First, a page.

I’ve always had a fascination with cemeteries, especially old ones. As I walk through looking at the headstones I often wonder what they did in life, if family members still visit them, if they would be happy with the inscription on their tombstone. I know I’m not alone in this, as my family enjoys it as well. AND…if you’re thinking that my family is just weird, Edgar Lee Masters published a book (one of my favorites…not so oddly enough) basically written the by answering the same questions I ask myself. While visiting with my family in NC, we stopped by the Riverside Cemetery. Talk about gorgeous!
They have some beautiful mausoleums. Some have stained glass windows, others have items sitting on the stone tops (inside) as a tribute to the person. This was one that I thought was pretty because of the life growing around it.
Then, signs of Spring were popping up. There were these beautiful purple flowers sprouting up everywhere!
My Sister-in-Law and I agreed that things would be more interesting if people would put cause of death on the tombstones. We saw one that had the cause of death a railway crash.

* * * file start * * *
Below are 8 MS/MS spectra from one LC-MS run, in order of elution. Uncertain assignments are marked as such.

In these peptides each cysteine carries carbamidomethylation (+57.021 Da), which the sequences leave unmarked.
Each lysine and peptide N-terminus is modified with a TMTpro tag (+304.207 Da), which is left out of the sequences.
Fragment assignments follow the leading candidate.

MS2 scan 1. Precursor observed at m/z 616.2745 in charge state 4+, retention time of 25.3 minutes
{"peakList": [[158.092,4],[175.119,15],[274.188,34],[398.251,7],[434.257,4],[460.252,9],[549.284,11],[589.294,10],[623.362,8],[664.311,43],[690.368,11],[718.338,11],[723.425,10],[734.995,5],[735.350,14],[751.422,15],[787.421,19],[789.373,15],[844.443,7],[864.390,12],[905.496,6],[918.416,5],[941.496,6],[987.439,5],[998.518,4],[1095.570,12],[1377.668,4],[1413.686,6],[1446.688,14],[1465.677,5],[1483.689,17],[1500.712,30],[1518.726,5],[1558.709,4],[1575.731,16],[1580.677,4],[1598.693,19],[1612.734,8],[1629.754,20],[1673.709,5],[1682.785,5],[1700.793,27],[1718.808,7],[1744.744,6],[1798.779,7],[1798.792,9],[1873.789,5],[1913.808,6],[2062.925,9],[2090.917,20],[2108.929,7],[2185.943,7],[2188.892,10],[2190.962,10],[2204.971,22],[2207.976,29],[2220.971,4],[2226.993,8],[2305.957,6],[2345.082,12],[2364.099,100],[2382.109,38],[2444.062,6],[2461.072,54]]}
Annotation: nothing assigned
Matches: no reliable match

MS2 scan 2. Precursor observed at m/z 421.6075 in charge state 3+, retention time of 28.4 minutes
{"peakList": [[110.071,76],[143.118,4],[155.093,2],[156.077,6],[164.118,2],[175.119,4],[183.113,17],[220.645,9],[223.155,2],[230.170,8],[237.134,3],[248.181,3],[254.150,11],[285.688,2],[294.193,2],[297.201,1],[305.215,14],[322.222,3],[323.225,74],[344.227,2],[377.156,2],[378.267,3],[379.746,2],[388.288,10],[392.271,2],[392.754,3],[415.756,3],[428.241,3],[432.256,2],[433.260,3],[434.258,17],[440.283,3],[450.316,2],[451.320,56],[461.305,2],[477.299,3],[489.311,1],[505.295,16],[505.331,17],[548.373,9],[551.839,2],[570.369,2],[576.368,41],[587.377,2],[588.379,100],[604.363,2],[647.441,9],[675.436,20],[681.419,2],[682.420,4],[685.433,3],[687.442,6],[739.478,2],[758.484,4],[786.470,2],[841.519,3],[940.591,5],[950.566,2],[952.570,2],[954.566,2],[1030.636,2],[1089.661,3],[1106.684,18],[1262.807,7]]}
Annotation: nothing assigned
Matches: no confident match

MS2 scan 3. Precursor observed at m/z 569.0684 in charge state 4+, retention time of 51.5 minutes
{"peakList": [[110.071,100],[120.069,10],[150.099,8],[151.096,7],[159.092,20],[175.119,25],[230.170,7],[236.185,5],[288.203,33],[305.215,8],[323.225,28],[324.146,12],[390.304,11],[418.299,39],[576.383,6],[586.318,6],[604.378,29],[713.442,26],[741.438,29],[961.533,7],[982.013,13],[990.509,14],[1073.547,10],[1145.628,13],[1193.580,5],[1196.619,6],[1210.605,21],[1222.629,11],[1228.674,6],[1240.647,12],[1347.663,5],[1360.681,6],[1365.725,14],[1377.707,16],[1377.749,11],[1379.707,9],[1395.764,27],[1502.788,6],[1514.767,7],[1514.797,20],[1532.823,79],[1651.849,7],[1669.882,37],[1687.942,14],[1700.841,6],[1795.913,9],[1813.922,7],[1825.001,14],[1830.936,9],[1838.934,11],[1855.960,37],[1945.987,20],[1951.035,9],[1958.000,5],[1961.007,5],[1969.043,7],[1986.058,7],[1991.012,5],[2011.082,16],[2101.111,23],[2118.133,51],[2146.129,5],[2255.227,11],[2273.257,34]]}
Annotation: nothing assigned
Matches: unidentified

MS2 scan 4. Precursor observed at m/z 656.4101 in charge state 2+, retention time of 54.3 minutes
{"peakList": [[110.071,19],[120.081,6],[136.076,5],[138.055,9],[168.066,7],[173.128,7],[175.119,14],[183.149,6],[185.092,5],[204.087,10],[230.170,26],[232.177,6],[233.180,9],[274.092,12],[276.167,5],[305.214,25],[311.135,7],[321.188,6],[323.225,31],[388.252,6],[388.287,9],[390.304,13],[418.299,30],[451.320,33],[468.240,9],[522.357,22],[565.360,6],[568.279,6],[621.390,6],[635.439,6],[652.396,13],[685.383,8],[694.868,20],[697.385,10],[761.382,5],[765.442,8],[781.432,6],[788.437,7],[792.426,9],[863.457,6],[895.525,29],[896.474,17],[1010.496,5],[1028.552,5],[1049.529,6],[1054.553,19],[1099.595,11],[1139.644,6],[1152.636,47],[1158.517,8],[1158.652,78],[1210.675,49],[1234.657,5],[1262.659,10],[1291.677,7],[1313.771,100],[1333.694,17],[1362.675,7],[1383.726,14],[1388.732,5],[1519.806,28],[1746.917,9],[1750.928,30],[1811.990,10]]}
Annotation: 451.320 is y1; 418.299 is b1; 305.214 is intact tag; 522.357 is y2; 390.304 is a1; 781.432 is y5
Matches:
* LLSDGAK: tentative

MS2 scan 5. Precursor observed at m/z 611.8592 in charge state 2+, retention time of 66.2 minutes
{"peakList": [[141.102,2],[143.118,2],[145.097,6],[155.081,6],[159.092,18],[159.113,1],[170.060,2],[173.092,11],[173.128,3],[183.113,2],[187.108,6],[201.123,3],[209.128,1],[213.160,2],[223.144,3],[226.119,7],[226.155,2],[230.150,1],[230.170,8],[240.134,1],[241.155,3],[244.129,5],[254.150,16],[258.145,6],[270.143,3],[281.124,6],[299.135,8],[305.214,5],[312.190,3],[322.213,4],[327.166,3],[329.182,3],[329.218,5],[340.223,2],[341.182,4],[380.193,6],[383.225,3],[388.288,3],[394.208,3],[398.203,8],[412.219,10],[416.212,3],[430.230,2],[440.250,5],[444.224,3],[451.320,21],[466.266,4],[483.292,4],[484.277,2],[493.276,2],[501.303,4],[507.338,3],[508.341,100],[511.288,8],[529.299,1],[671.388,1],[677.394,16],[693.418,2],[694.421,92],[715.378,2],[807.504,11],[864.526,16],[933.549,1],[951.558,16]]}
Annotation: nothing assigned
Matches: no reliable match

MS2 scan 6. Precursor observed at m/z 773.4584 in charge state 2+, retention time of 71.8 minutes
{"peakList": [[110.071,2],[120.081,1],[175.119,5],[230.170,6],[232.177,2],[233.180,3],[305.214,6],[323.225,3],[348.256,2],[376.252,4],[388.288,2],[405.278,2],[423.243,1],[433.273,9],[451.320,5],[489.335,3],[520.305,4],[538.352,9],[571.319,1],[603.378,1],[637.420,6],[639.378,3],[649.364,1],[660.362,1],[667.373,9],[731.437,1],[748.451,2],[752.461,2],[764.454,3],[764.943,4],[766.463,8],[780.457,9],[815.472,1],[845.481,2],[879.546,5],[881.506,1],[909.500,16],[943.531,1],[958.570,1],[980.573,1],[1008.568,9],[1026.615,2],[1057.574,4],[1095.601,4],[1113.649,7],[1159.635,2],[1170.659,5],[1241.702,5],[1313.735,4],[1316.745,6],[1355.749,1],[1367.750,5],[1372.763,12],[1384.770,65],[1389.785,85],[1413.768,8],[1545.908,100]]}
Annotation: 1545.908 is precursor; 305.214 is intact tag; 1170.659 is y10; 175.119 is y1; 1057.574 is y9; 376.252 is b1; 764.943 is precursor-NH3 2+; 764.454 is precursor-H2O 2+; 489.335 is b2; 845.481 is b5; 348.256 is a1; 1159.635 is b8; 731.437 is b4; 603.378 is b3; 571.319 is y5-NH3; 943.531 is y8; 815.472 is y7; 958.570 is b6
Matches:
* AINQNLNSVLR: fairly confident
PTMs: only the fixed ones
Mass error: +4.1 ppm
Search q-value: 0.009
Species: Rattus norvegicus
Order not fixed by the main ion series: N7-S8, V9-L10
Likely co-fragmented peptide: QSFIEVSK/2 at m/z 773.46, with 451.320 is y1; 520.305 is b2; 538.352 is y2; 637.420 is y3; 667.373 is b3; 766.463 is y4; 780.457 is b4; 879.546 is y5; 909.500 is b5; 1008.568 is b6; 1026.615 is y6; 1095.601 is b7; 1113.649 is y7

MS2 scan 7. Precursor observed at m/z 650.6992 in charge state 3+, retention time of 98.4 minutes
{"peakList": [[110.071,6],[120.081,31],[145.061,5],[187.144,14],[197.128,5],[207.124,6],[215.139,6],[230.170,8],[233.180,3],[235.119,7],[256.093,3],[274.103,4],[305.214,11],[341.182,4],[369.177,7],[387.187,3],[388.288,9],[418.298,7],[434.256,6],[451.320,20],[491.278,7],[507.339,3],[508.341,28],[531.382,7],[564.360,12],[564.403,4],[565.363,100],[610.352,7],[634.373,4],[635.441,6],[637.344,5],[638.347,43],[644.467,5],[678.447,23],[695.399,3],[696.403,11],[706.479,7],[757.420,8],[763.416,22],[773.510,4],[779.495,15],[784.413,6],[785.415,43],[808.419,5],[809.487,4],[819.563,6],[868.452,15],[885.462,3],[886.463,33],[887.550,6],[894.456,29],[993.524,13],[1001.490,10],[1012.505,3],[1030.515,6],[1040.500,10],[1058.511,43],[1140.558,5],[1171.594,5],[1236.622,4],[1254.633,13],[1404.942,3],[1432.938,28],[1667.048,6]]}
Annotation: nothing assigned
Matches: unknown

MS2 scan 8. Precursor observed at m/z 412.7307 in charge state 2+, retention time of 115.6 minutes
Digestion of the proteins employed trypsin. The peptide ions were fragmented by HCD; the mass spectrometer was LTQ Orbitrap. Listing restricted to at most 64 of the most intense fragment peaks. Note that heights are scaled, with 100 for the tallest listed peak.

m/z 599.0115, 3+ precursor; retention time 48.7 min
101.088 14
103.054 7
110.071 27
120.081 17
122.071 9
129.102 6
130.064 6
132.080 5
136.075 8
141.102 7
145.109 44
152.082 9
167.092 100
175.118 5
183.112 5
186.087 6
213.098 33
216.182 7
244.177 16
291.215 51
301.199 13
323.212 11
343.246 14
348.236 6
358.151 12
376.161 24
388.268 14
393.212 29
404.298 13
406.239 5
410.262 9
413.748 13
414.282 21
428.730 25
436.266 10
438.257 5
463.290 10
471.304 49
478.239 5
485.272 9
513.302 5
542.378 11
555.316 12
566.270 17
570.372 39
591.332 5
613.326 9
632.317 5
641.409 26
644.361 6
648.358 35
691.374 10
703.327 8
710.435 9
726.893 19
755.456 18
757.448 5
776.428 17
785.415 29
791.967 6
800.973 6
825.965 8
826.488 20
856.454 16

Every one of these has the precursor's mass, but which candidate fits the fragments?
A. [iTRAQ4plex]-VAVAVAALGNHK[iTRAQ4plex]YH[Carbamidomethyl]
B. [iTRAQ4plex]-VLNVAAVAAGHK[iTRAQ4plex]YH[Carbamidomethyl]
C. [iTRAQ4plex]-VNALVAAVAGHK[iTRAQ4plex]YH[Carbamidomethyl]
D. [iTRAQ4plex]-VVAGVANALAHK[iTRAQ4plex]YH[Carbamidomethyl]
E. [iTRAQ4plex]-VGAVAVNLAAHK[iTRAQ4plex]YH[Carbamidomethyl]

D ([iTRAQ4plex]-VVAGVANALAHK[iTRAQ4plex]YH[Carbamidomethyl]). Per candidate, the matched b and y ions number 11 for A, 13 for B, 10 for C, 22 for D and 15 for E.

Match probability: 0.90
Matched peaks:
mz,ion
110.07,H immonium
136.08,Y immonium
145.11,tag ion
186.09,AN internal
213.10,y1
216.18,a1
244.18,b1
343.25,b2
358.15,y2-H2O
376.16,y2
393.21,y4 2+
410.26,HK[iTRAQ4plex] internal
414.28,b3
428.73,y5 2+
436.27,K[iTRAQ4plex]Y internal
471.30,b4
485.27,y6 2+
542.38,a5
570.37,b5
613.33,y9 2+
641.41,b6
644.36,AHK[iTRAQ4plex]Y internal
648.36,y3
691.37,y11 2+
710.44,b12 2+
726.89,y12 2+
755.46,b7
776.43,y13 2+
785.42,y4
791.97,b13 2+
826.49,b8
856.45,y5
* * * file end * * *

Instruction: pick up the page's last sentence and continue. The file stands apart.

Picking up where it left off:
We did see some interesting statements on the tombstones though. My favorite of which was:
There were soldiers from all different wars buried here. For example, there were a few from the Revolutionary War:
Some from the Spanish-American War:
There were also some famous North Carolinians that you may recognize. First was O. Henry (AKA Sydney Porter…think Gift of the Magi):
I’m not sure why people were putting pennies on his headstone, but I assume it probably has something to do with him being accused of embezzlement when he was a bookkeeper in Austin, TX (yes really…). However, it may have some other meaning as well.
The other famous writer was Thomas Wolfe. He has a couple of quotes from his works on his headstone. People put little rocks on top of his headstone as a tribute:
One of his more notable writings is Look Homeward, Angel which is an autobiographical account (although it is a fictional work, many of the characters are built on his family and his experiences in NC) of his life in Asheville, North Carolina and the death of his brother (who was only 26).
Since Thomas Wolfe was an Asheville native, his home is now a memorial site and for a dollar, you can tour his home. We drove by it but didn’t get a chance to do the tour.
The information center at Riverside Cemetery has a walk through tour print out that you can use as you look through the cemetery to learn about some of the other famous individuals there. Some of them are just famous North Carolinians and some are national figures. If you’re in the area, it’s worth stopping by and taking a look.